Shell Takes Major Steps To Tackle Climate Change
By Sofy Robertson
International oil companies are facing a dilemma; how can they continue to deliver value to their shareholders whilst facing up to their impact on the planet? Can they reduce greenhouse gas emissions without sinking their businesses? Royal Dutch Shell has become the first oil major to insist that it could.
On December 3rd, Shell announced that it would set specific targets for reducing carbon emissions every three to five years. Their goal is to shrink their net carbon footprint by half by 2050.
In a ground-breaking initiative, Shell will also ask shareholders to reward executives for managing a transition to cleaner energy, though the details of this are still to be worked out. Remarkably, Shell’s targets will include more than the emissions from its own production of gas and oil. The oil major plans to account for all cars, lorries, planes and factories that will eventually burn their product. Shell will also use sales of its products to estimate their subsequent emissions.
Further proposed changes from the international oil company include reviewing ties with lobbying groups determined to undermine action on climate change. The steps that Shell are preparing to take are unprecedented and speak as a reminder of how far the rest of the industry has to go.
Despite their critics, oil majors remain a staple of investment portfolios. They are responsible for paying considerable, reliable dividends. Incredibly, Shell has not cut its dividend since the second world war. Rather than fleeing from them, the top twenty institutional investors globally account for a rising proportion of their shareholders.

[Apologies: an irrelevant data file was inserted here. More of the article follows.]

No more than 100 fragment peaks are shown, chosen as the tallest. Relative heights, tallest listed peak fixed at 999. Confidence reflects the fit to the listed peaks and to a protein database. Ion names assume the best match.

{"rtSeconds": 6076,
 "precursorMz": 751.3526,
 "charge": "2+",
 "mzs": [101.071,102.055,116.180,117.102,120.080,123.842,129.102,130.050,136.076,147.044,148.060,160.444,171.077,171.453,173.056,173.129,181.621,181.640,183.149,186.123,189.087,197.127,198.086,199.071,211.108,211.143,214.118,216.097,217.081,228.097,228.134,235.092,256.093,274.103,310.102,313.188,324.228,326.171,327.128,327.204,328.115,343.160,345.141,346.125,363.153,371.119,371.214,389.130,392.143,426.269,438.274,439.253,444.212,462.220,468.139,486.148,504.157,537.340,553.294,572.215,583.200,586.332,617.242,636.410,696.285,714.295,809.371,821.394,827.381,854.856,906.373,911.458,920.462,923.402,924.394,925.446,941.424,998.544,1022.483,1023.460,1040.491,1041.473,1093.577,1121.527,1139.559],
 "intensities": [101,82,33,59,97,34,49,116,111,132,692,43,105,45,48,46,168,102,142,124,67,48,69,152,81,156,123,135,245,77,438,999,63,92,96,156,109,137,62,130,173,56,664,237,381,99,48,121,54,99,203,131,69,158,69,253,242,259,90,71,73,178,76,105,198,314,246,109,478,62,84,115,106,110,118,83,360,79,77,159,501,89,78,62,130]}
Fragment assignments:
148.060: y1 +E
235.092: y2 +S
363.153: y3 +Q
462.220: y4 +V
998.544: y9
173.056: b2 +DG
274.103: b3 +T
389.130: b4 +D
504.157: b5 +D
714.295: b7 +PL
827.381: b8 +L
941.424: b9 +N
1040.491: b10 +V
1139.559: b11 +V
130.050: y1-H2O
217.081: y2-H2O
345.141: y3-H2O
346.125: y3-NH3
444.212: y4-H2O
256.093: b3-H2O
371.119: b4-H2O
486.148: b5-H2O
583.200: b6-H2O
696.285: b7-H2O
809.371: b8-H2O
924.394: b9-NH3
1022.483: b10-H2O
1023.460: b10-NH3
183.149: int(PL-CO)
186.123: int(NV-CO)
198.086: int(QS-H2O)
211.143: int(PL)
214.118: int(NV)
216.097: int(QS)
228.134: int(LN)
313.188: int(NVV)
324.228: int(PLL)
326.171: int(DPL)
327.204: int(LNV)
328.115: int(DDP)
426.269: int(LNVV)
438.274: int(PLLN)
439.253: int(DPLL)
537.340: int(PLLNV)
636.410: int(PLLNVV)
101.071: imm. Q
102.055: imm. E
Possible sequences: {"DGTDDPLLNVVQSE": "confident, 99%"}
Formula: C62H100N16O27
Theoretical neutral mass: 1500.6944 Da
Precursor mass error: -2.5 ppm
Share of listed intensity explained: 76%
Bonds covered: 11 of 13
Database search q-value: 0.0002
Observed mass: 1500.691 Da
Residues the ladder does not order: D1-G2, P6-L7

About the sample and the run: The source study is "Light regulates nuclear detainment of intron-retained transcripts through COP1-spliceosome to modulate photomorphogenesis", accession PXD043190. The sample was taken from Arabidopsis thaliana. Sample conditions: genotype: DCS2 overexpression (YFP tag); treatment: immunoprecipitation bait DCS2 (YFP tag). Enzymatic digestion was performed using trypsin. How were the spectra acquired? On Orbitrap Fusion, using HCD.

In spite of this, shareholder resolutions on climate change have become an increasingly common feature at annual meetings. In the past four years, the number of votes on such resolutions has more than doubled. Last year, 310 investors concerned about environmental damage and managing a staggering $32trn between them, launched a group to coordinate their efforts called Climate Action 100+. Oil majors now express support for the Paris Climate Agreement and their bosses lead the Oil and Gas Climate Initiative; a voluntary effort to lower emissions from their operations.
Despite this, oil chiefs take very different stands on how their firms should evolve. For example, BP spent nearly $13m this year to defeat a ballot initiative for a carbon tax in Washington State. Shell and other companies have severed their holdings with oil sands, one of the most carbon-intensive sources of oil, whereas ExxonMobil remains a big owner.
Shell’s announcement to set specific targets to reduce emissions comes as quite a shock to the industry, constituting an about-face turn after chief executive, Ben van Beurden, recently dismissed similar plans as “foolhardy” (The Economist). Van Beurden explained that Shell would be vulnerable to law suits if it missed its goals. However, talks with investors led by hedge fund Robeco and the Church of England Pensions Board, sparked a change in direction for the company. They agreed to set short-term goals in the service of a longer-term ambition and the adjustable nature of these targets will lower the company’s legal risk, reveals an energy lawyer. If van Beurden can succeed in protecting both the planet and his company’s dividend, there is little doubt that other major oil firms will follow suit.